Pathway identified for overcoming treatment resistance in a particular type of leukemia
A study led Dr. Anna Bigas, Principal Investigator of the Stem Cell and Cancer Research Group at the Josep Carreras Leukaemia Research Institute and the Hospital del Mar Medical Research Institute, has revealed the key role a protein plays in identifying patients with T-cell acute lymphoblastic leukemia who will not respond to standard treatment
Combining chemotherapy with beta-catenin protein inhibitors in an animal model eliminates treatment resistance in T-cell acute lymphoblastic leukemia, a rare disease that mainly affects pediatric patients. This has been demonstrated by a study published in the journal EMBO Molecular Medicine that was led by researchers from the Josep Carreras Leukaemia Research Institute (IJC) and the Hospital del Mar Medical Research Institute (IMIM-Hospital del Mar), which also confirmed that the action of this protein can be used to determine which patients will respond to the conventional treatment and which will not.
The researchers used patient samples to corroborate the results obtained with a mouse model. The study confirms the decisive role of beta-catenin in the development of leukemia, due to its action on certain genes in the cells involved. In total, they identified 79 genes that are implicated, although further research is needed to pinpoint which of these are the most important predictors of treatment resistance.
"What this gene signature indicates is which patients have a greater probability of not responding to chemotherapy", explained Dr. Anna Bigas, coordinator of the research group at IJC and IMIM-Hospital del Mar, main author of the study and scientific director of the CIBER on Cancer (CIBERONC). Given this fact, "What we propose is that if we combine chemotherapy with inhibitors of the beta-catenin protein, what we achieve is a better response to chemotherapy", adds Dr. Bigas. The findings from animal models show that this combination makes treatment-refractory cases respond to therapy. An approach that researchers believe may also facilitate the successful treatment of leukemia in patients who do respond to medication. Incidentally, several beta-catenin inhibitors are already under study for the treatment of other tumors.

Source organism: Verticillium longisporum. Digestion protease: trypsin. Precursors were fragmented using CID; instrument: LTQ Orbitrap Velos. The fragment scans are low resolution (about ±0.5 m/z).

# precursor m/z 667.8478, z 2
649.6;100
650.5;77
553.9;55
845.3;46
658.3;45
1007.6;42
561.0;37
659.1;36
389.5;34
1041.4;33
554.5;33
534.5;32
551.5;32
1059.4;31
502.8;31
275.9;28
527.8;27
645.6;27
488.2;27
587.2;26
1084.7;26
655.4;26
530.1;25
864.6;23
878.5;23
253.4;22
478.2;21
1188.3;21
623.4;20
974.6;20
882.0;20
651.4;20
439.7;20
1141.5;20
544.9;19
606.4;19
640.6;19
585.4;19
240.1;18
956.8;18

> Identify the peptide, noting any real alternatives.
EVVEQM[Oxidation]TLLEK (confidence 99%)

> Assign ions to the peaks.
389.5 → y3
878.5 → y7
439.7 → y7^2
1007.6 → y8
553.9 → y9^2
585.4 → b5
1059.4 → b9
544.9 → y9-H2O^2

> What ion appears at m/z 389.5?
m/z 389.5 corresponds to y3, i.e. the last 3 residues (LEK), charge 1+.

T-cell acute lymphoblastic leukemia is more common in children. Among these patients the survival rate is quite high, at 80-90%. However, in adult cases this drops to 50%. Specifically, this latest study may help to indicate a patient's treatment response, as explained by Dr. Bigas. "One of the things we are doing now is looking at which of these genes are the most decisive, the most informative, and to see whether reducing this gene signature might be used to inform the diagnosis of a patient's response to conventional chemotherapy."
The researchers will now begin studies with cells from human patients in mice. If their conclusions and the safety of this approach are validated, a clinical trial in humans combining chemotherapy and beta-catenin inhibitors will be considered.
Dr. Antonio Salar, head of the Hematology Department at Hospital del Mar, considers that "The findings of the study are very promising for this type of leukemia, which is rare in adults and in need of new and more effective therapeutic strategies." For this reason, he points out that "As clinical hematologists, we hope that the next stage of the research will be successful and that we can move on to the research phase involving patients."
Researchers from Hospital Sant Joan de Déu in Barcelona also collaborated in this work.
Violeta García-Hernández, David Arambilet, Yolanda Guillén, Teresa Lobo-Jarne, Christos Gekas, Nerea Vega-García, Inés Sentis, Juan Luis Trincado, Ian Márquez-López, Holger Heyn, Mireia Camos, Lluis Espinosa, Anna Bigas. β-catenin activity induces an RNA biosynthesis program promoting therapy resistance in T Acute Lymphoblastic Leukemia. EMBO Mol Med (2023)e16554 https://doi.org/10.15252/emmm.202216554